He came in to see Miss Pynsent about midnight; as soon as she heard the lame tinkle of the bell she went to the door to let him in. He was an original, in the fullest sense of the word: a lonely, disappointed, embittered, cynical little man, whose musical organization had been sterile, who had the nerves, the sensibilities, of a gentleman, and whose fate had condemned him, for the last ten years, to play a fiddle at a second-rate theatre for a few shillings a week. He had ideas of his own about everything, and they were not always very comforting. For Amanda Pynsent he represented art, literature (the literature of the playbill), and philosophy, and she always felt about him as if he belonged to a higher social sphere (though his earnings were hardly greater than her own, and he lived, in a single back-room, in a house where she had never seen a window washed). He had, for her, the glamour of reduced gentility and fallen fortunes; she was conscious that he spoke a different language (though she couldn’t have said in what the difference consisted) from the other members of her humble, almost suburban circle; and the shape of his hands was distinctly aristocratic. (Miss Pynsent, as I have intimated, was immensely preoccupied with that element in life.) Mr. Vetch displeased her only by one of the facets of his character, — his blasphemous republican, radical views, and the contemptuous manner in which he expressed himself about the nobility. On that ground he distressed her extremely, though he never seemed to her so clever as when he horrified her most. These dreadful theories (expressed so brilliantly that, really, they might have been dangerous, if Miss Pynsent had not known her own place so well) constituted no presumption against his refined origin; they were explained, rather, to a certain extent, by a just resentment at finding himself excluded from his proper place. Mr. Vetch was short, fat, and bald, though he was not much older than Miss Pynsent, who was not much older than some people who called themselves forty-five; he always went to the theatre in evening-dress, with a flower in his buttonhole, and wore a glass in one eye. He looked mild and smooth, and as if he would fidget at the most about the “get up” of his linen; you would have thought him finical but superficial, and never have suspected that he was a revolutionist, or even a critic of life. Sometimes, when he could get away from the theatre early enough, he went with a pianist, a friend of his, to play dance-music at small parties; and after such expeditions he was particularly cynical and startling; he indulged in diatribes against the British middle-class, its Philistinism, its snobbery. He seldom had much conversation with Miss Pynsent without telling her that she had the intellectual outlook of a caterpillar; but this was his privilege after a friendship now of seven years’ standing, which had begun (the year after he came to live in Lomax Place) with her going over to nurse him, on learning from the milkwoman that he was alone at Number 17, — laid up with an attack of gastritis. He always compared her to an insect or a bird, and she didn’t mind, because she knew he liked her, and she herself liked all winged creatures. How indeed could she complain, after hearing him call the Queen a superannuated form, and the Archbishop of Canterbury a grotesque superstition?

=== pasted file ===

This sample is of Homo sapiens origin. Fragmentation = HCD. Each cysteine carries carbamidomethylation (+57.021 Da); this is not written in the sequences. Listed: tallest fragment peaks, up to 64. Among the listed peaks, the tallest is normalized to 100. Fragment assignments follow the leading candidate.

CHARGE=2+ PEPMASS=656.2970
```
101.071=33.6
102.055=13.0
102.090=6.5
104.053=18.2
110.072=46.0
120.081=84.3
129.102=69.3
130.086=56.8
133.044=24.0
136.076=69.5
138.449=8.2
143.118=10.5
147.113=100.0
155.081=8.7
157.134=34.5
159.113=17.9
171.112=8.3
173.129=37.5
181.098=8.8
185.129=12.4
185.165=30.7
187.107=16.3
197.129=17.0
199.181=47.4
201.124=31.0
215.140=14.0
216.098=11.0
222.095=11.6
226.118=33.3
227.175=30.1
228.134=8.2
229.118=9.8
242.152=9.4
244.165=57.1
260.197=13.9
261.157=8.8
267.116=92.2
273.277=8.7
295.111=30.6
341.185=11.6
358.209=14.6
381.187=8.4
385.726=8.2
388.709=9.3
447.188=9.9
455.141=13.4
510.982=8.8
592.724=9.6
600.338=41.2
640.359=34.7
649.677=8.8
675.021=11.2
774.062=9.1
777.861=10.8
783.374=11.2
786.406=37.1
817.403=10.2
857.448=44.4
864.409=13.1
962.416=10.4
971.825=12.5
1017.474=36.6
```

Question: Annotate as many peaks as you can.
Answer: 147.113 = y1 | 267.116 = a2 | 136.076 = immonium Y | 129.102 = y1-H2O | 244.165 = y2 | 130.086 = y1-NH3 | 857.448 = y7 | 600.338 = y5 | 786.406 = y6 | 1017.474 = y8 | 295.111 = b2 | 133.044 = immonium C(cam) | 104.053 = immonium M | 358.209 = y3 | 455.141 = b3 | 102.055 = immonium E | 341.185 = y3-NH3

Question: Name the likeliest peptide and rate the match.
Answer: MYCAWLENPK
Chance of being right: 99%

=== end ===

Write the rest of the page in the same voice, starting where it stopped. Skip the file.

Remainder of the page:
He laid his violin-case on the table, which was covered with a confusion of fashion-plates and pincushions, and glanced toward the fire, where a kettle was gently hissing. Miss Pynsent, who had put it on half an hour before, read his glance, and reflected with complacency that Mrs. Bowerbank had not absolutely drained the little bottle in the chiffonier. She put it on the table again, this time with a single glass, and told her visitor that, as a great exception, he might light his pipe. In fact, she always made the exception, and he always replied to the gracious speech by inquiring whether she supposed the greengrocers’ wives, the butchers’ daughters, for whom she worked, had fine enough noses to smell, in the garments she sent home, the fumes of his tobacco. He knew her “connection” was confined to small shopkeepers, but she didn’t wish others to know it, and would have liked them to believe it was important that the poor little stuffs she made up (into very queer fashions, I am afraid) should not surprise the feminine nostril. But it had always been impossible to impose on Mr. Vetch; he guessed the truth, the untrimmed truth, about everything, in a moment. She was sure he would do so now, in regard to this solemn question which had come up about Hyacinth; he would see that though she was agreeably flurried at finding herself whirled in the last eddies of a case that had been so celebrated in its day, her secret wish was to shirk her duty (if it was a duty); to keep the child from ever knowing his mother’s unmentionable history, the shame that attached to his origin, the opportunity she had had of letting him see the wretched woman before she died. She knew Mr. Vetch would read her troubled thoughts, but she hoped he would say they were natural and just: she reflected that as he took an interest in Hyacinth he wouldn’t want him to be subjected to a mortification that might rankle forever and perhaps even crush him to the earth. She related Mrs. Bowerbank’s visit, while he sat upon the sofa, in the very place where that majestic woman had reposed, and puffed his smoke-wreaths into the dusky little room. He knew the story of the child’s birth, had known it years before, so she had no startling revelation to make. He was not in the least agitated at learning that Florentine was dying in prison, and had managed to get a message conveyed to Amanda; he thought this so much in the usual course that he said to Miss Pynsent, “Did you expect her to live on there forever, working out her terrible sentence, just to spare you the annoyance of a dilemma, or any reminder of her miserable existence, which yon have preferred to forget?” That was just the sort of question Mr. Vetch was sure to ask, and he inquired, further, of his dismayed hostess, whether she was sure her friend’s message (he called the unhappy creature her friend) had come to her in the regular way. The warders, surely, had no authority to introduce visitors to their captives; and was it a question of her going off to the prison on the sole authority of Mrs. Bowerbank? The little dressmaker explained that this lady had merely come to sound her, Florentine had begged so hard. She had been in Mrs. Bowerbank’s ward before her removal to the infirmary, where she now lay, ebbing away, and she had communicated her desire to the Catholic chaplain, who had undertaken that some satisfaction — of inquiry, at least — should be given her. He had thought it best to ascertain first whether the person in charge of the child would be willing to bring him, such a course being perfectly optional, and he had some talk with Mrs. Bowerbank on the subject, in which it was agreed between them that if she would approach Miss Pynsent and explain to her the situation, leaving her to do what she thought best, he would answer for it that the consent of the governor of the prison should be given to the interview. Miss Pynsent had lived for fourteen years in Lomax Place, and Florentine had never forgotten that this was her address at the time she came to her at Newgate (before her dreadful sentence had been commuted), and promised, in an ontgush of pity for one whom she had known in the days of her honesty and brightness, that she would save the child, keep it from the workhouse and the streets, keep it from the fate that had clutched the mother. Mrs. Bowerbank had a half-holiday, and a sister living also in the north of London, to whom she had been for some time intending a visit; so that after her domestic duty had been performed, it had been possible for her to drop in on Miss Pynsent in a kind of natural, casual way, and put the case before her. It would be just as she might be disposed to view it. She was to think it over a day or two, but not long, because the woman was so ill, and then write to Mrs. Bowerbank, at the prison. If she should consent, Mrs. Bowerbank would tell the chaplain, and the chaplain would obtain the order from the governor and send it to Lomax Place; after which Amanda would immediately set out with her unconscious victim. But should she — must she — consent? That was the terrible, the heart-shaking question, with which Miss Pynsent’s unaided wisdom had been unable to grapple.